Hillary Clinton Brought a Casserole: Memory of a Neighborly Dinner

The first time I met Hillary Clinton, in the winter of 1999, she was holding a baking dish filled with something that looked like lasagna. Let's just call it a casserole.

She and her family were moving to their Dutch Colonial house in Chappaqua, and neighbors were giving a welcome to the neighborhood party -- a potluck dinner hosted in their honor.

The hostess said that Hillary had asked we be included. My husband and I were surprised by her thoughtfulness, and by her savvy in remembering that we lived there. And our connection to her was not the easiest.

My late husband Chaim Stern was the long-time rabbi at the reform temple in Chappaqua, New York. When the Lewinsky mess was at its worst, Bill Clinton gave two public apologies. The first was brusque. Then, at a prayer breakfast, he offered a more heartfelt apology, quoting from Gates of Repentance, the prayer book Chaim created for Rosh Hashana and Yom Kippur services.

(It was quite a moment for us. The media descended on our house. Networks called. The New York Times wrote a profile of Chaim. President Clinton sent us a copy of his speech and a gracious note. And that, I thought, was that.) But now the Clintons were moving a few minutes from our house, and here we were to greet them.

We were warned that the dinner was to be a relaxing event, not a political one, and to dress down and be neighborly. No reporters would be there, no Beltway bloviators, no politicos. Most of the few guests, in fact, were skeptical Chappaqua Republicans.

We arrived with a bowl of hot artichoke dip. The Clintons arrived with the "lasagna" and some hunky Secret Service guys. Chelsea, too. The first daughter was attending Stanford, and confided to a few of us how excited she was that finally she would have her own room -- in her own house.

The President, wearing a sky-blue sweater, worked the living room, dispensing charm and soaking up basic info like any newbie: "Where's the best deli? Where should I walk Buddy." (Poor Buddy was soon to be killed by a car on the road we suggested.)

We locals went along with this as naturally as possible, considering we were chatting with the most powerful man in the world. This event was decidedly, consciously informal; we all tried to relax, and after awhile we did.

Hillary, in a sweater and pants -- not a pants suit -- was shorter than I'd expected, and prettier. I wondered if she would be the calculating witch portrayed in much of the media, or the warm woman people who had met her already raved about. It was pretty clear within a few minutes: She laughed that big laugh, and looked straight at you and listened, asked questions about family, remembered names. Even the skeptical Republicans found her appealing.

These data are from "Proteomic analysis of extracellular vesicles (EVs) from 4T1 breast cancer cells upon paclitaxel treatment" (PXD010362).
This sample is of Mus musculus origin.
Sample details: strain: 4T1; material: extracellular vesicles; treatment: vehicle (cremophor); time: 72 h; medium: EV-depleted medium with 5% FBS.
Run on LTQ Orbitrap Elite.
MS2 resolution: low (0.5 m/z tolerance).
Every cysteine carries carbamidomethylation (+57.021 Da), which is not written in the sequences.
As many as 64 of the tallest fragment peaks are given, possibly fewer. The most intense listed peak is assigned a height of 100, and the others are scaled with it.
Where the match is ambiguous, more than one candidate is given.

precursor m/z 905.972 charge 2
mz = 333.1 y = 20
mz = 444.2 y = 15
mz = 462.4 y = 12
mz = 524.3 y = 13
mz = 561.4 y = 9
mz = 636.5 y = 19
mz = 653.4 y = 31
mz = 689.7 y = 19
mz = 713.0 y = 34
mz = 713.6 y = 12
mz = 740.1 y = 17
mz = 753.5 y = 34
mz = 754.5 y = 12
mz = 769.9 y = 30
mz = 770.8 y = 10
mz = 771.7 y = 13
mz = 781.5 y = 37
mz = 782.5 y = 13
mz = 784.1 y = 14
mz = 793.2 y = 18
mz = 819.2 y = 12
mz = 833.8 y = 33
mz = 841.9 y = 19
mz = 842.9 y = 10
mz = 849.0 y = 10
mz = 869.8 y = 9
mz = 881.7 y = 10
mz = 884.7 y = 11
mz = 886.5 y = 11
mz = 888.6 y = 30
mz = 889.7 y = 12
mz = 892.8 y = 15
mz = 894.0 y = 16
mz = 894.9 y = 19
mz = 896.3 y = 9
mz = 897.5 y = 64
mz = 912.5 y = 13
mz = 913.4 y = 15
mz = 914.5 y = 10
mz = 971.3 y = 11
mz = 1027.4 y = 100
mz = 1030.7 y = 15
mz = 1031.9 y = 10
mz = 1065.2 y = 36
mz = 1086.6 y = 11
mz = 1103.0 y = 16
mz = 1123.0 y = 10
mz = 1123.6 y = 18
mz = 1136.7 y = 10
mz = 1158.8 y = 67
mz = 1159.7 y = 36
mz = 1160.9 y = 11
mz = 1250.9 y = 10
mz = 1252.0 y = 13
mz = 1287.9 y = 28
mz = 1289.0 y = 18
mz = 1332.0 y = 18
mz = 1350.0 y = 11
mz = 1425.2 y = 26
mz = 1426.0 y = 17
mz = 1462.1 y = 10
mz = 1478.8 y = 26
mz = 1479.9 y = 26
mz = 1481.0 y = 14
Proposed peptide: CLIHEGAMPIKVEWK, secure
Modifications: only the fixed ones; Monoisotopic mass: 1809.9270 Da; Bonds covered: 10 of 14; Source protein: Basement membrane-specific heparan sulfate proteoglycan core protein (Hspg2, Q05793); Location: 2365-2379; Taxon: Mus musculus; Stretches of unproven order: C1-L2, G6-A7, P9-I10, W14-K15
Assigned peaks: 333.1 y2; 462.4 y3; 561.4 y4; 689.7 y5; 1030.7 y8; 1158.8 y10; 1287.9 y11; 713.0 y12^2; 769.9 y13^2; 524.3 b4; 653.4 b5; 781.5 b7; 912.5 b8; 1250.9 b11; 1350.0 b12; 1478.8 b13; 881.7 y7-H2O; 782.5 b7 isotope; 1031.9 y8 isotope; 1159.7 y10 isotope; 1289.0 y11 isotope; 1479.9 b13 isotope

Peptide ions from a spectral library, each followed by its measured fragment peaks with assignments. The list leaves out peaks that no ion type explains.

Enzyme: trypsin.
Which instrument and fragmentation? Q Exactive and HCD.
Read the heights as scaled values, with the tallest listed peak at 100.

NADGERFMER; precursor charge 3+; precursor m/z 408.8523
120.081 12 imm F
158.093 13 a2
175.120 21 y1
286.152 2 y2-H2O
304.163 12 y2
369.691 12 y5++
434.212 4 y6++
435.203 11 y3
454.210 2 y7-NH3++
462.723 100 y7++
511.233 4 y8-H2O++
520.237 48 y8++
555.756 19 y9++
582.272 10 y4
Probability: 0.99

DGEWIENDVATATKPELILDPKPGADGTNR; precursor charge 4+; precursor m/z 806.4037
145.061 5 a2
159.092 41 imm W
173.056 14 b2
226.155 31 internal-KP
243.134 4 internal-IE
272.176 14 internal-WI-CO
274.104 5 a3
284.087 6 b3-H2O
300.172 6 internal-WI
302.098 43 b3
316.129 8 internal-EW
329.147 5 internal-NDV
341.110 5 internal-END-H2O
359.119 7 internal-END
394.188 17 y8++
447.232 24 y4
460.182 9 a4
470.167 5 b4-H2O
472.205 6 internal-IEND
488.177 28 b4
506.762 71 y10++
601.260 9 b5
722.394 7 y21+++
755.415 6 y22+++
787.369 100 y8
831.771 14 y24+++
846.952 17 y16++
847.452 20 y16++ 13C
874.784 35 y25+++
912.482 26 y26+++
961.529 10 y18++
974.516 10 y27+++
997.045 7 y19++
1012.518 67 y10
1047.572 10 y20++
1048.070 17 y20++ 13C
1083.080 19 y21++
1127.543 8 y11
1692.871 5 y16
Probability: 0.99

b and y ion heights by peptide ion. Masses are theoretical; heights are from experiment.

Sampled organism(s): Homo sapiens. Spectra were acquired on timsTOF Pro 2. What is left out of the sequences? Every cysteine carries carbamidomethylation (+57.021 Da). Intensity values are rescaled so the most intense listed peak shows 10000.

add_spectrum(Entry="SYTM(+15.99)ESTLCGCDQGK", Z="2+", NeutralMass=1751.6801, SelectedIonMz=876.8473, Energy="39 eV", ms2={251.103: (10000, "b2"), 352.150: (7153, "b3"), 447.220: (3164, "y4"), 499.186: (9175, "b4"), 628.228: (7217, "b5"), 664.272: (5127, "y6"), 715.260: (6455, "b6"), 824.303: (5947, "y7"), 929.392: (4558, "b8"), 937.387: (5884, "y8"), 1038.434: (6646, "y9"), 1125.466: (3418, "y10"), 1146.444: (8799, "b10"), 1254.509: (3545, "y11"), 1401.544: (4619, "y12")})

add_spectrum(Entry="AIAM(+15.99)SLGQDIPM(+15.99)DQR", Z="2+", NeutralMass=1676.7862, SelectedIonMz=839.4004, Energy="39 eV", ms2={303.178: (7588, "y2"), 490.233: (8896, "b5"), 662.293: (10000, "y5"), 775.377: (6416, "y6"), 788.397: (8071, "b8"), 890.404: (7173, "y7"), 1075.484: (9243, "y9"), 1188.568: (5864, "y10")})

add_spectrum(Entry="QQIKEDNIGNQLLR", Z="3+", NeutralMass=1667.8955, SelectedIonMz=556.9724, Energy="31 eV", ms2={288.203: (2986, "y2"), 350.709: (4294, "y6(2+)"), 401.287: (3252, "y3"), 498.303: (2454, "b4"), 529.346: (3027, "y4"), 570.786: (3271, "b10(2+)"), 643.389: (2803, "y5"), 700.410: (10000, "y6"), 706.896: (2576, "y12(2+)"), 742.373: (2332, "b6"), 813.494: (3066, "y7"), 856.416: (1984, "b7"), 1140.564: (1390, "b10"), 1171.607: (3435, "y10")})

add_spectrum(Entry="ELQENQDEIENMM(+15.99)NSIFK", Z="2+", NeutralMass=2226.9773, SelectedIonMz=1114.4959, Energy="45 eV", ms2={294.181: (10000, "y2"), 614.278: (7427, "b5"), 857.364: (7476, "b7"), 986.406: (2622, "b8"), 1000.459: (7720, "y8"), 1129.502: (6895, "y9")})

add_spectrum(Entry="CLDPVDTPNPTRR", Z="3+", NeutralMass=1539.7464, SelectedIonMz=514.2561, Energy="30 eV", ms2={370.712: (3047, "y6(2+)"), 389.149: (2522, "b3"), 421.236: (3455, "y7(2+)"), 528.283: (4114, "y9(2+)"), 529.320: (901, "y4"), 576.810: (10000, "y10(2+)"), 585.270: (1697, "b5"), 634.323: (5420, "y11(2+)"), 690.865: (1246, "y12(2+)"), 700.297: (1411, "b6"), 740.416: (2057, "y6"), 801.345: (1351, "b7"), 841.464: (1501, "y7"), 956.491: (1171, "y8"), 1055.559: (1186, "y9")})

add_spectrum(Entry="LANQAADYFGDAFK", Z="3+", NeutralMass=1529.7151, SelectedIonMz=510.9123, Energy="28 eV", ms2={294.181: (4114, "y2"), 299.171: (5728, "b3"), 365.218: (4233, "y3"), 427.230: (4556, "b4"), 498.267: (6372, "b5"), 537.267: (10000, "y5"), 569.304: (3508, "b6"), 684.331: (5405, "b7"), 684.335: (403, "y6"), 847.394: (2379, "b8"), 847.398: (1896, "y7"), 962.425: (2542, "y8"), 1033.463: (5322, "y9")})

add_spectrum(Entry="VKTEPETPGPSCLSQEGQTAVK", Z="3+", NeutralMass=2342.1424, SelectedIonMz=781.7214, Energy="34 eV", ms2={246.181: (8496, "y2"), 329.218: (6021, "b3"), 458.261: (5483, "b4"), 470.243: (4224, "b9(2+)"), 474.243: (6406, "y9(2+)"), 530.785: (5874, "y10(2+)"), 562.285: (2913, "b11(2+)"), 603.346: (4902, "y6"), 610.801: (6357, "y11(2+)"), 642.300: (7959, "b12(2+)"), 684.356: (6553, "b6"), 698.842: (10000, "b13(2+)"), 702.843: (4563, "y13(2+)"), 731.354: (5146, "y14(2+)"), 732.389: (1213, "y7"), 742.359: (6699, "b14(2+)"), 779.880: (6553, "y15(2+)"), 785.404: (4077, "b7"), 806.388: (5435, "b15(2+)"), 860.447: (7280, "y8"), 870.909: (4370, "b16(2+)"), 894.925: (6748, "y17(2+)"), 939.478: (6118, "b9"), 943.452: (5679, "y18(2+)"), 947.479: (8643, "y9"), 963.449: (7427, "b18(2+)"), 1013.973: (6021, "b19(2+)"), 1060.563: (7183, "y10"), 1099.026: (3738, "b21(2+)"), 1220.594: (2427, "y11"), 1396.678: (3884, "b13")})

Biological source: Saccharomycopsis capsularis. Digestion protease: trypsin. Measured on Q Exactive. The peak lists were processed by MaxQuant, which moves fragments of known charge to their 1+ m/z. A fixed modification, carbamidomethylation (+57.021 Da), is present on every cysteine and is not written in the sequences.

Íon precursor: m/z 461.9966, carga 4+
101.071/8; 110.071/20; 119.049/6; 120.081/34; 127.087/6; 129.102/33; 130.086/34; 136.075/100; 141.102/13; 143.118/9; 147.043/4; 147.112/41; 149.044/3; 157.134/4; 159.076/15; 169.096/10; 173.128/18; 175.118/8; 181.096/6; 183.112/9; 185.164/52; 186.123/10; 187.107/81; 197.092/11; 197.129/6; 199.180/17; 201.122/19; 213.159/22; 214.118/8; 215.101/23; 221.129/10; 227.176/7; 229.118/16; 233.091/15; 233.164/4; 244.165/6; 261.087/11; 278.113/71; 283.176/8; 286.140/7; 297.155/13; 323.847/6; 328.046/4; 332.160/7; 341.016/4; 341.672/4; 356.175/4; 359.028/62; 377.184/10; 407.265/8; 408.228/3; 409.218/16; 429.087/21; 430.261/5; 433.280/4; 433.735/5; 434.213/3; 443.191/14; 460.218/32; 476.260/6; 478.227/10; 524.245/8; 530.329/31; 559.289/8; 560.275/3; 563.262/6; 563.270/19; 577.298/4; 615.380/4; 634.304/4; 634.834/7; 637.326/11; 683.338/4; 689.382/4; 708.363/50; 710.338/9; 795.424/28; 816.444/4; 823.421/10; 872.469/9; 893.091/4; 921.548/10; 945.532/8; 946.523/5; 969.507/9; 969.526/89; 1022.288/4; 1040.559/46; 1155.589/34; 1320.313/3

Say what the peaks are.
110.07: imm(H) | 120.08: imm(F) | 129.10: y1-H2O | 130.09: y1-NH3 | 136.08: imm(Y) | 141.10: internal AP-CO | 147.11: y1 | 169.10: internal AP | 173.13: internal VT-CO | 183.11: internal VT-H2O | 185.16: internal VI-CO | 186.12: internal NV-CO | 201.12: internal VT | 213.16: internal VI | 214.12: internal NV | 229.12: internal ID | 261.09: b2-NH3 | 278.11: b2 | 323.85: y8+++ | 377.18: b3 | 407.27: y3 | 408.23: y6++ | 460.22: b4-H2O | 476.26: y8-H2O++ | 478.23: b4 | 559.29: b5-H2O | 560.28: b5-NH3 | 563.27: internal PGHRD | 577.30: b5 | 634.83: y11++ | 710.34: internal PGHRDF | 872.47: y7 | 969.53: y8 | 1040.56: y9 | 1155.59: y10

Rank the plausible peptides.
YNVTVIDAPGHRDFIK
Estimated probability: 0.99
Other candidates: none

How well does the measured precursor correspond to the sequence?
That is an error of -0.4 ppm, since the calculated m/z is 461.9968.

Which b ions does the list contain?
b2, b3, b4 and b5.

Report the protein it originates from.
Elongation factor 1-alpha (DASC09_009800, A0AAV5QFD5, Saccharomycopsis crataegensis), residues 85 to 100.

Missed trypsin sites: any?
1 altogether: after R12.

Nobody wanted to be uncool and ask for a photo-op, but when one neighbor slyly brought out a camera and asked for a photo, the rest of our cameras came out, like mushrooms after a rainstorm. Chaim had tucked away a disposable, just in case, and I posed with the President, with his arm around me. And we smiled and stood there ... and stood there, for what seemed like a full minute, and for some reason Chaim couldn't get the little camera to work.

Finally President Clinton took his hand from my shoulder and said, "Rabbi, can I help you with that?" And he walked over to Chaim and moved the lever on the camera, walked back and put his arm right back where it had been.

While guests hovered around Bill, Hillary spent much of the time in a corner of the house, putting a puzzle together with the hosts' children. And that is how I most remember her. Smiling, with no one around but the kids. And I have to admit, I was more impressed with her right then than I was with the President of the United States.

Months later Hillary thoughtfully invited us to attend her announcement to run for the Senate, but we were traveling. I did meet her again at a political event after, and had a photo taken with her then.


The next September, since the Clintons lived a few blocks away from the temple, Chaim invited them to High Holy Days services, and because they couldn't attend, Hillary wrote us a longhand personal note. She had plenty else to do, but again, she was kind and thoughtful.

And the next year, when Bill was retired to country squire and Hill was our New York senator, both Clintons did show up at services -- he in a skullcap, surprising the late-service congregants, and they stayed to schmooze.

Chaim died in 2001, after we had just moved to Miami. I readjusted my life, lost touch with most of the Chappaqua group, and nine years later, remarried. But as I now watch the pundits spew opinions about "the two least liked candidates for president" and hear folks continue to yammer on with Hillary Derangement Syndrome, I reflect on the dinner that snowy night with the Clintons, 17 years ago. I think about her playing with the kids, and her smile. And I especially remember the potluck casserole that Hillary supposedly prepared. And how it tasted.

And the one thing I'm most sure of: She'll be better at leading the country than she was at cooking.